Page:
Four of Weston’s top remediation professionals, Client Account Manager, Jeff Henke; Practice Leader- Vapor Intrusion/Project Manager, Ryan Wahl; Client Account Director, Pixie Newman; and Project Geoscientist, Shaun Cwick attended the Remediation Technology (REMTEC) Summit in February 2019.
Weston has company-wide Technical Communities of Practice (COPs) that provide the ideal communication platform to connect employees where we grow our technical excellence by sharing best practices and pool our resources to deliver what each project requires. Employees gain exposure to diverse projects throughout Weston through these COPs and share knowledge with others working through similar technical challenges. We stay attuned to regulatory updates, take the lead to anticipate future guidance, and proactively implement services today so that our clients are in compliance tomorrow. We use external conference forums to extract the latest in key technical areas to share within our COPs, across our clients, and the market in general. REMTEC moved us forward on this path via sessions covering hot remediation topics: Non-aqueous phase liquid (NAPL) Recovery Optimization, High-Resolution In-Situ Site Characterization, Data Management, Vapor Intrusion, and PFAS.
NAPL Recovery Optimization
In recent years there has been a renewed emphasis on effective, efficient removal of NAPL in subsurface media, in part owing to continued progress in distributing the science and engineering laid out in the Interstate Technology and Regulatory Council (ITRC) guidance and other associated national-scale guidance documents. Natural Source Zone Depletion (NSZD) is recognized as a major factor in reducing NAPL mass in the subsurface, with continued improvements in the methods used to determine NSZD rates. Renewed emphasis is also on reinvigorating Conceptual Site Models (CSMs) relating to NAPL, including such parameters as light non-aqueous phase liquid (LNAPL) transmissivity distribution, 3-D geologic models, and using hi-resolution subsurface characterization.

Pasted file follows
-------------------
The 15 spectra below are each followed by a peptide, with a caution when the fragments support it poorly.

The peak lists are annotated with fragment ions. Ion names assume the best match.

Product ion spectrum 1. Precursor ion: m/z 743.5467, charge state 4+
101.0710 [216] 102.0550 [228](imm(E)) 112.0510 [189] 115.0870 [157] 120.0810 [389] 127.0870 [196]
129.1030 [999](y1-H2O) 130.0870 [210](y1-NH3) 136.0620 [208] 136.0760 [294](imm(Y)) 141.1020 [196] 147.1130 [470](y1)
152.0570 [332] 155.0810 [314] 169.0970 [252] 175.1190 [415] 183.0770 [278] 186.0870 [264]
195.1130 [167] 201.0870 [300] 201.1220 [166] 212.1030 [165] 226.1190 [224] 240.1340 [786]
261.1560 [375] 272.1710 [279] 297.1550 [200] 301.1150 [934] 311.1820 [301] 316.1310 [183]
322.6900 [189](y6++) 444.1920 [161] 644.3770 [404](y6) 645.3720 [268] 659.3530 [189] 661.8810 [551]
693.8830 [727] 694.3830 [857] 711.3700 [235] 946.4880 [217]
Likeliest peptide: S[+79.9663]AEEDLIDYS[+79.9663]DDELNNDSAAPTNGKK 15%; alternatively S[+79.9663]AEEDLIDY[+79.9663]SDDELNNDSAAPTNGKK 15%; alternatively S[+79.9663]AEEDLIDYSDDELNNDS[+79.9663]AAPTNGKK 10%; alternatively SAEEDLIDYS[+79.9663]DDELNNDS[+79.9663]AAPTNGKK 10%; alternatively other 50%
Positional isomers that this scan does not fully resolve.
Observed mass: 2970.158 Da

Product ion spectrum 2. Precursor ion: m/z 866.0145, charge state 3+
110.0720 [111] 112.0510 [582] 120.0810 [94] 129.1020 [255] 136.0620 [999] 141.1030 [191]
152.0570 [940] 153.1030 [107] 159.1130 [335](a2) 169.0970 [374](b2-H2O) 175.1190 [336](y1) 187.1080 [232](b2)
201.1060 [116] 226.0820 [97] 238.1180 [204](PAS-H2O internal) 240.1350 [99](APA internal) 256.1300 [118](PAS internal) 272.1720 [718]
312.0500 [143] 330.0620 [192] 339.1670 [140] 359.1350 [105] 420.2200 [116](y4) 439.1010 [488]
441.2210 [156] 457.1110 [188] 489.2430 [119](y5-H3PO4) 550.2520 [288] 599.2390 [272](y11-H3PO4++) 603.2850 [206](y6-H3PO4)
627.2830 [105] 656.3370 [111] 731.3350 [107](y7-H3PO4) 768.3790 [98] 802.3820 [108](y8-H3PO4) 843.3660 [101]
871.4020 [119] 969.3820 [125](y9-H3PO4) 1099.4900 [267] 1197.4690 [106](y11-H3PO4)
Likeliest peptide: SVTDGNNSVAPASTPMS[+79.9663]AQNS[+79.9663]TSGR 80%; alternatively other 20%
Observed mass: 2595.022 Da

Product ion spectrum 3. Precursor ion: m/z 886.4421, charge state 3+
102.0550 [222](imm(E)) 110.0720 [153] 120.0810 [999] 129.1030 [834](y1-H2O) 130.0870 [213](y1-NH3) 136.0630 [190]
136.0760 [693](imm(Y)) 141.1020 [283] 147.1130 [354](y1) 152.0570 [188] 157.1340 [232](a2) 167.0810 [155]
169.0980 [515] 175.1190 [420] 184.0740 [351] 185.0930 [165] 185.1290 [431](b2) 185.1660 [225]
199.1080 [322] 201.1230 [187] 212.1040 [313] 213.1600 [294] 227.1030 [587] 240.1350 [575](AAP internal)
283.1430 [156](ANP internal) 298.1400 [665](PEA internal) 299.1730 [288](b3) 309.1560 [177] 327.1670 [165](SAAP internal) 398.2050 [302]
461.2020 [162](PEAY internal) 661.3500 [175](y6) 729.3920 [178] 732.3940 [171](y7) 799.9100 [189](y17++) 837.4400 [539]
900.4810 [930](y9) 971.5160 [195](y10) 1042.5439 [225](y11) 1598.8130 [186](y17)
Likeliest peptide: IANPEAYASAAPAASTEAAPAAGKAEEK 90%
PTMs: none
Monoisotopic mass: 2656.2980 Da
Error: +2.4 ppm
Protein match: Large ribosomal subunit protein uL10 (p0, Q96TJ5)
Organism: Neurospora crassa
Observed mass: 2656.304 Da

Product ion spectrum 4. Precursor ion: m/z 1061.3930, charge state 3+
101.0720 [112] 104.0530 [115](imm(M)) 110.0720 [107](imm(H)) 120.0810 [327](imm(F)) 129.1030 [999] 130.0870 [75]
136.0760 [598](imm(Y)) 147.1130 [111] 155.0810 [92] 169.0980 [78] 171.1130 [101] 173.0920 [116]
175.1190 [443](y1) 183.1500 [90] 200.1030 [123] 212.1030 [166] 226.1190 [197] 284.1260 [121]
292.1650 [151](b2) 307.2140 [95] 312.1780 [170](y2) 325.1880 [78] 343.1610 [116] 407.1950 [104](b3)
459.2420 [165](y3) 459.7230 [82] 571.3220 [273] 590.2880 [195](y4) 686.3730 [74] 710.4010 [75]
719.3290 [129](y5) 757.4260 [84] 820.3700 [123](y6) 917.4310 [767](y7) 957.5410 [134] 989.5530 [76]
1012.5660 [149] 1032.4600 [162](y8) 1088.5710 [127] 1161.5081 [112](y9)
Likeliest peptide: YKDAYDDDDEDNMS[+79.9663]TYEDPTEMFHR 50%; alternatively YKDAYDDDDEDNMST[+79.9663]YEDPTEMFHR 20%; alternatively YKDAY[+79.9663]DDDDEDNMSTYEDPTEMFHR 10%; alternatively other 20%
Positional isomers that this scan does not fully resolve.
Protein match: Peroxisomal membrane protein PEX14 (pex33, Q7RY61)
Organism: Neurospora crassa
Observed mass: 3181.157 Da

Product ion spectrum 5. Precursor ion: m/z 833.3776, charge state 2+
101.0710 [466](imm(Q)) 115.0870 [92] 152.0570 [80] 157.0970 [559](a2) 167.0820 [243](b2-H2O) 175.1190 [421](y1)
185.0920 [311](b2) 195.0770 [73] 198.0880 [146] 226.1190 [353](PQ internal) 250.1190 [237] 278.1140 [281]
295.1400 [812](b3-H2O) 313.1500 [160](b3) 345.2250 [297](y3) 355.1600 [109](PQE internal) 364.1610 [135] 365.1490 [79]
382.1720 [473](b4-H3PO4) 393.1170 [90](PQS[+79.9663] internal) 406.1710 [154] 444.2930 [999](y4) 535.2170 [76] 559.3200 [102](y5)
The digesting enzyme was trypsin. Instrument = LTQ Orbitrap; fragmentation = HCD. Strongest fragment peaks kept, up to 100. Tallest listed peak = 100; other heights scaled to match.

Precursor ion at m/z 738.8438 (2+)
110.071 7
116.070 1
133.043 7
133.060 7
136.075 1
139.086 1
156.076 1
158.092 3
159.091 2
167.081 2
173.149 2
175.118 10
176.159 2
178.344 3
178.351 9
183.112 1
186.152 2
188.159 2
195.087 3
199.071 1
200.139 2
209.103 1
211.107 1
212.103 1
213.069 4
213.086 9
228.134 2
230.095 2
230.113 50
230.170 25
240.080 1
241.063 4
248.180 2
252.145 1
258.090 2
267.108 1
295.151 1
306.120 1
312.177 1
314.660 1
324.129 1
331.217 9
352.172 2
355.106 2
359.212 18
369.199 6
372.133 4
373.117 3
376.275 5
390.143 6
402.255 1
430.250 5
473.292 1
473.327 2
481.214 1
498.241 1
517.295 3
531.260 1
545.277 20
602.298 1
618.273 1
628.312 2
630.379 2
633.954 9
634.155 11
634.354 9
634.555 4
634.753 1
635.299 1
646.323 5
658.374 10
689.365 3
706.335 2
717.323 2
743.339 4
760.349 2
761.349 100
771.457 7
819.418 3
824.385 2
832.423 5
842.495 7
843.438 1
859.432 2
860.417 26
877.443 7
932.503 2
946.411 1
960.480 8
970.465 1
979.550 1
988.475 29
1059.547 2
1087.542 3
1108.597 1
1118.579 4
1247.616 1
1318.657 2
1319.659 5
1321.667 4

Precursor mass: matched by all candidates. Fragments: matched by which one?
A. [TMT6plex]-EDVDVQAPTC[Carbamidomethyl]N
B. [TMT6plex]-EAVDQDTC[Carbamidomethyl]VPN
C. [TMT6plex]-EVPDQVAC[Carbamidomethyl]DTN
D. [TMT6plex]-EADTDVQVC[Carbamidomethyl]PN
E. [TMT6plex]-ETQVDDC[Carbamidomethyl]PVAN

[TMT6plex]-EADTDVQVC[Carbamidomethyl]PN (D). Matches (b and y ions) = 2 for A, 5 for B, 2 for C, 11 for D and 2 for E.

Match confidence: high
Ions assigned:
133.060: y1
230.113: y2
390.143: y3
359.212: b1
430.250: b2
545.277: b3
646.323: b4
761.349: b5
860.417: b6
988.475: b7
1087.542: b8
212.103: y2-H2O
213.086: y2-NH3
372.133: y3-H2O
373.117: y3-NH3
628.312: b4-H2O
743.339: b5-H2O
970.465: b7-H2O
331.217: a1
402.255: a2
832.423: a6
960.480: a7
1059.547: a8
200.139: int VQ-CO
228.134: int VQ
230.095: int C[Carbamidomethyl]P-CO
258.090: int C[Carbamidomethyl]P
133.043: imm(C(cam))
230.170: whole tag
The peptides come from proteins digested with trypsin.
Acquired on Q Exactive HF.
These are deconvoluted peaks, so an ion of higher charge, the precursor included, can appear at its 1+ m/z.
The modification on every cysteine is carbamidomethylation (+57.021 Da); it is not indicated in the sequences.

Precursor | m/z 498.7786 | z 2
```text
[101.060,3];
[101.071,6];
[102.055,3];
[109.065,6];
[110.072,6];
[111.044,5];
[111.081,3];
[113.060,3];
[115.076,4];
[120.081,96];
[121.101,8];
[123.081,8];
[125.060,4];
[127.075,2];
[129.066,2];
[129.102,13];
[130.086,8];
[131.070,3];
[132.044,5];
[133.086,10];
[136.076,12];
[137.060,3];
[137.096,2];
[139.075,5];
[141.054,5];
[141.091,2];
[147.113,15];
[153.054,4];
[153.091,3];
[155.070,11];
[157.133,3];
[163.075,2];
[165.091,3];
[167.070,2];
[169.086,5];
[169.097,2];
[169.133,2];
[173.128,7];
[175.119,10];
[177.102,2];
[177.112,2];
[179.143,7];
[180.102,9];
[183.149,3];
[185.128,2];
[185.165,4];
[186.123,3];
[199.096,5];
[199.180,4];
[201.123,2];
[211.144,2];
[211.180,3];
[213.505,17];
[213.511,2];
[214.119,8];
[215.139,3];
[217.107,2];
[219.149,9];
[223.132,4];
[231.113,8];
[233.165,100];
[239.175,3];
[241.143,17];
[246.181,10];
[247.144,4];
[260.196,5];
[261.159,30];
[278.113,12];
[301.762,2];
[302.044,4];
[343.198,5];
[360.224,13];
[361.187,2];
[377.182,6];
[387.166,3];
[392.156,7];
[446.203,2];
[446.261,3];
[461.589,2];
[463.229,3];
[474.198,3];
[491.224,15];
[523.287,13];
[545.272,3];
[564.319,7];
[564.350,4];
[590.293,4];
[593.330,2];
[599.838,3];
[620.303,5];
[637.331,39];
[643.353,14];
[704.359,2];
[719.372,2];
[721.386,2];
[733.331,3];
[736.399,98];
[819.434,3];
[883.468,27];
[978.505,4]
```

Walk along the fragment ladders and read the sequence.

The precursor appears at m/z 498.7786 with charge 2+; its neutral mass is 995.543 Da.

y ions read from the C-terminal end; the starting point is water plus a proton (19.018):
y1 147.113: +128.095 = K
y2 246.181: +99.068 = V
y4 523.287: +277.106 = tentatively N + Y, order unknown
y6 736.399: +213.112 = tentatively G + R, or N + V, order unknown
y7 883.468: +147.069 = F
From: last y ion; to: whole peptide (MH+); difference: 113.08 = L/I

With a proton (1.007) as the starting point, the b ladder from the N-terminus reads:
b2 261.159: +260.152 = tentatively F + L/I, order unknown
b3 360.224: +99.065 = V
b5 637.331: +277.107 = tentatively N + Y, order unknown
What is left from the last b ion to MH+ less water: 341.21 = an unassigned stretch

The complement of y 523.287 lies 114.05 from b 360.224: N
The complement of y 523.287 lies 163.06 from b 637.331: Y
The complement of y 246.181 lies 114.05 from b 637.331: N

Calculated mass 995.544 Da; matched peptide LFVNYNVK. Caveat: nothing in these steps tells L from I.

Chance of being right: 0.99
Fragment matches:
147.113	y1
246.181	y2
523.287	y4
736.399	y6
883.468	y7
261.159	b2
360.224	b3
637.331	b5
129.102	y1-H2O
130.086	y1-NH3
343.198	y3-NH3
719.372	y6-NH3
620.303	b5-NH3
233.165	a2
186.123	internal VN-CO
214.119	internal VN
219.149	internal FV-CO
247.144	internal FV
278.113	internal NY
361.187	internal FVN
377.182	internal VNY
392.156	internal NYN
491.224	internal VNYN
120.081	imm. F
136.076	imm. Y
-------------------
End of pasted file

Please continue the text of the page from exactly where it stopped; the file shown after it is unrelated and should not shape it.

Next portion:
Weston scientists and engineers are proficient with the data collection, analysis, and presentation tools that will drive your NAPL challenges to a remediation endpoint.
High-Resolution In-Situ Site Characterization
The use of high-resolution, multi-tool probes combined with direct-push drilling techniques is becoming more frequently used in the industry. Traditional soil coring and observer-based geologic logging is recognized as limited when dealing with precise characterization of geologic materials, NAPL distribution, and saturation profiles. In addition, data management and data visualization technology are advancing to support more real-time analysis of the datasets and flexible management of investigations. The cost of these multi-probe investigations are typically higher than for traditional methods, but the substantial additional value provided by a continuous vertical record and fine-scale resolution of multiple chemical indicator parameters is recognized, especially at sites where progress has stagnated or substantial risk remains unqualified as a result of inadequate subsurface data. Real-time soil redox for mapping cyclical LNAPL degradation is also recognized as a promising innovative data collection tool, as well as ceramic down-well samplers that allow groundwater to be sampled where it is in contact with LNAPL or DNAPL.
Weston scientists and engineers are proficient in the sampling design, implementation, and optimization of these advanced tools and can accelerate your progress to closure.
Several speakers discussed an increased interest in better collection and use of more data and Big Data analytics on remediation projects. The era of Big Data has arrived in remediation. Integration of traditional data (boring logs, sample data) with digital data, multi-probe data, and project management data, such as correspondence, orders, maps and notes—all in one database and available to view and review in a GIS format for spatially-related viewing.
Weston programmers and data management experts are highly proficient in capturing, organizing, and presenting client data in ways that drive project effectiveness. In fact, our Information Management team recently developed a tool that provides a robust modularized dashboard that displays real-time progress as tasks are completed and is adaptable to many of our service applications, including Remediation, Fuels, Emission Testing, Emergency Response, Logistics, and others.